This procedure is advanced, as ptosis revision was traditionally done by grafting the patient’s ear cartilages or mucosa inside the mouth to create a buffer.
Many times, patients can experience heaviness of their eyelid when they have ptosis, the weakening of the eyelid elevating muscle. Patients that have undergone double eyelid surgery may also experience another form of heaviness due to puffiness (swelling) of their eyelid. If the patient is experiencing heaviness of the eyelids as a result of ptosis, the surgeon must strengthen the eye muscle by performing ptosis correction.
There are two types of puffiness that can result in heavy eyelids–fullness in the area between the lash line and the crease or puffiness above the crease up to the brow.
- Sausage – When fullness occurs between the lash line and the crease, it is referred to as “sausage”. When the patient’s face is viewed from the side, the “sausage” area will protrude under the crease, appearing unnatural and unattractive. The cause of “sausage” can be due to the spontaneous development of ptosis or induced ptosis, where a patient’s eye muscle develops intolerance to a high fold. If this occurs due to spontaneous ptosis or induced ptosis, the heaviness can be alleviated by ptosis correction. If the heaviness occurs because the patient’s fold is too high, it can be corrected by lowering the fold.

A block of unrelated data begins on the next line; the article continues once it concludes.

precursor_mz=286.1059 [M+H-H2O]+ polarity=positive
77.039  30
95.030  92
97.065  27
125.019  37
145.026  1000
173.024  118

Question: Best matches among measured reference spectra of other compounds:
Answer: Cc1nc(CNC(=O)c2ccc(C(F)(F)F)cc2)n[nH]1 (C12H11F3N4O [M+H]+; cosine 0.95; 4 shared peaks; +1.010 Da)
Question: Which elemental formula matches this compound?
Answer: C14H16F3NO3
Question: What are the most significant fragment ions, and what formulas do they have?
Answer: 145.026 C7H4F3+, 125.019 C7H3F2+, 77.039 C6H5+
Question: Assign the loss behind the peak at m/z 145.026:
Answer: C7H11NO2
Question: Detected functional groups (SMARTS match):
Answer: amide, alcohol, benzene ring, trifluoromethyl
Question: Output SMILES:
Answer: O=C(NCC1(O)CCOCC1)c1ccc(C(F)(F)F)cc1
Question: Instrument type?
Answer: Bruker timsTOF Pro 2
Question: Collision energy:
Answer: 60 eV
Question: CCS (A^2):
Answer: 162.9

- Crease to brow puffiness – Puffiness in the area between the fold and the brow can be corrected by removal of skin or with a brow lift. There are two types of brow lifts: a traditional brow lift, or a sub brow lift. A traditional brow lift (otherwise called forehead lift) involves lifting of the forehead and brow from or above the hairline and subsequently, the eyelid is lifted. A sub brow lift is done by excising a portion of skin immediately under the brow. Some individuals may require such brow lift when getting double eyelid surgery if their brow skin is too puffy or extremely thick.